Proof of how totally football overshadows baseball can been seen most clearly in the steady decline of the TV ratings for the World Series. It has fallen about 50% in the last 10 years while the ratings for the All Star game have held fairly steady. Why? Because no one plays football in the middle of July.

Baseball has to take maximum advantage of the period when it is the only major league sport in the docket. The schedulers seem dedicated to having all the games between the Boston and the Yankees in the first few weeks of the season. But that is when both the NBA and NHL has its playoffs. A good marketing guy would never put their best games and highest draws on opposite a tough competitor. They should have waited until the MLB was the only show on TV.

Baseball faces another problem as well. The playoffs and World Series have started so late that the kids couldn’t watch them to the end. Add that to the fact that kids don’t play baseball the way we used to growing up in the 1950s, and you have the makings for a of a marketing disaster in the future.

Baseball has been trying to increase interest among the young by moving the first pitch time of playoff games earlier. It has also begun broadcasting the armature draft on television. The MLB draft will never reach the level of interest of the NFL draft for a couple of reasons. A lot of the early draft picks are high school age which very few fans have seen. Since most people don’t watch NCAA baseball except the the college world series they don’t even know the college players. So because most people don’t know the players, the interest in the draft just isn’t going to come close to that of the NBA or NFL.

So let’s move baseball of the national sports stage and get ready for the real national pass time—football.

That’s what I think. Tell me what you think.

Bill Smith is a former coach of several semi-pro teams, has officiated both football and basketball, done color on radio for college football and basketball and has scouted talent. He is a senior writer for and edits https://fryingpansports.com. He has also published several novels on and edits .

Technorati Tags: MLB,draft,NFL draft,NBA draft,All Star Game,World series,College football,high school sports,college baseball

Analysis: Congress is using the right approach against the BcS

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I don’t often have good things to say about Washington D.C. or the US Congress. But in this case, they are using the right approach in challenging the BcS—Follow the money.

Sen. Hatch of Utah undoubtedly has his constituents in mind when he pushed for hearings on the BcS. I have no problem with that. The current economic problems could have been avoided had not Congress tried to force social engineering into legislation on the US financial system. At least Hatch is not trying to buy votes by giving away money!

Most major football colleges are public institutions. They get tax payer dollars to help finance their activities including many athletic departments. It is the popularity of college football that generates money for the BCS. Because the “lessor” conferences are not included in the automatic cut of the pot of gold that BcS generates, they don’t share in the bounty unless one of their teams is in one of the games. Then they split a team share and not a league share.

There are some aspects of anti-trust law that could be applied to the BcS. That however must focus on distribution of money and not forcing college presidents to accept a playoff. Let’s face it. The Presidents’ excuses for not allowing a college football playoff contain less truth than the average speech by Castro. The excuses are a sham and if they believe that we accept them as truth, they must think we are a collection of ignorant jerks. Since many of us have had the “advantage” of being educated by the institutions they represent, it tells us a lot about how seriously they take their main business.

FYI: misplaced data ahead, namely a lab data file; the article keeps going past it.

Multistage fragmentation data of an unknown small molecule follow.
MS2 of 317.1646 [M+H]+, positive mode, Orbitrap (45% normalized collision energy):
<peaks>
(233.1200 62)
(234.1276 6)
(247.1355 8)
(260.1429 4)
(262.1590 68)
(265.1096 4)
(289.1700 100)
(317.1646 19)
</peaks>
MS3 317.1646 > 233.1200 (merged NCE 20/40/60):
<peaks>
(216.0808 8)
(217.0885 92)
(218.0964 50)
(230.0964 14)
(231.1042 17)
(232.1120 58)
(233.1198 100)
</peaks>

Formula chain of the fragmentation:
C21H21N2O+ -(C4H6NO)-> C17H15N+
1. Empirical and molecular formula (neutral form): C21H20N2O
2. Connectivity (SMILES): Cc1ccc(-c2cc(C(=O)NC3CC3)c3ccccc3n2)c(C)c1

College Presidents, the ones that are primarily responsible for voting down any playoff system, are greedy pinheads. That is why I have suggested a number of times that if you want a playoff in college football, contact the big contributors and ask them to tell the pinheads no playoff no money. If enough deep pockets did that, we would have a playoff this season.

Congress will get the attention of the pinheads. Maybe it will lead to a more equitable division of the money but probably not. Maybe it might even lead to a change in the BcS that would come closer to a playoff. That is a long shot. At the very least, it will bother the pinheads. I can get behind anything that makes the seats of the pinheads a little less comfy.

That’s what I think. Tell me what you think.

Bill Smith is a former coach of several semi-pro teams, has officiated both football and basketball, done color on radio for college football and basketball and has scouted talent. He is a senior writer for and edits https://fryingpansports.com. He has also published several novels on and edits .

Technorati Tags: BCS,Congress,hearings,college football,playoffs

To declare or not to declare—that is the question!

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Frying Pan Sports

To declare or not to declare—that is the question!

By Bill Smith

Every pro prospect junior and third year sophomore faces a critical question—to declare for the 09 NFL draft or wait until 2010. They have until mid January to make that decision. The problem is that they will have no idea what the NFL and the NFLPA are going to do about the Collective Bargaining Agreement. The ultimate form the CBA takes will have a huge impact on the rookie contract of the top players in the draft.

If things weren’t up in the air far enough, the sudden death of Gene Upshaw, executive director of the NFLPA, last August made things not only much more complex but reduced the odds of avoiding a strike/lockout in the 2011 season. Upshaw was heavily criticized by some of his members but presided over the deal that gave the players the largest percentage of the league gross in any professional sport. He had the ability to get the players and the league to a point that they could agree and avoid work stoppages. Now, the NFL will have to wait for the power struggle to work its way to a conclusion before negotiations can even begin. Now if the NFLPA would have adopted the old Soviet Union model for resolving power struggles, we would already know with whom the league should deal.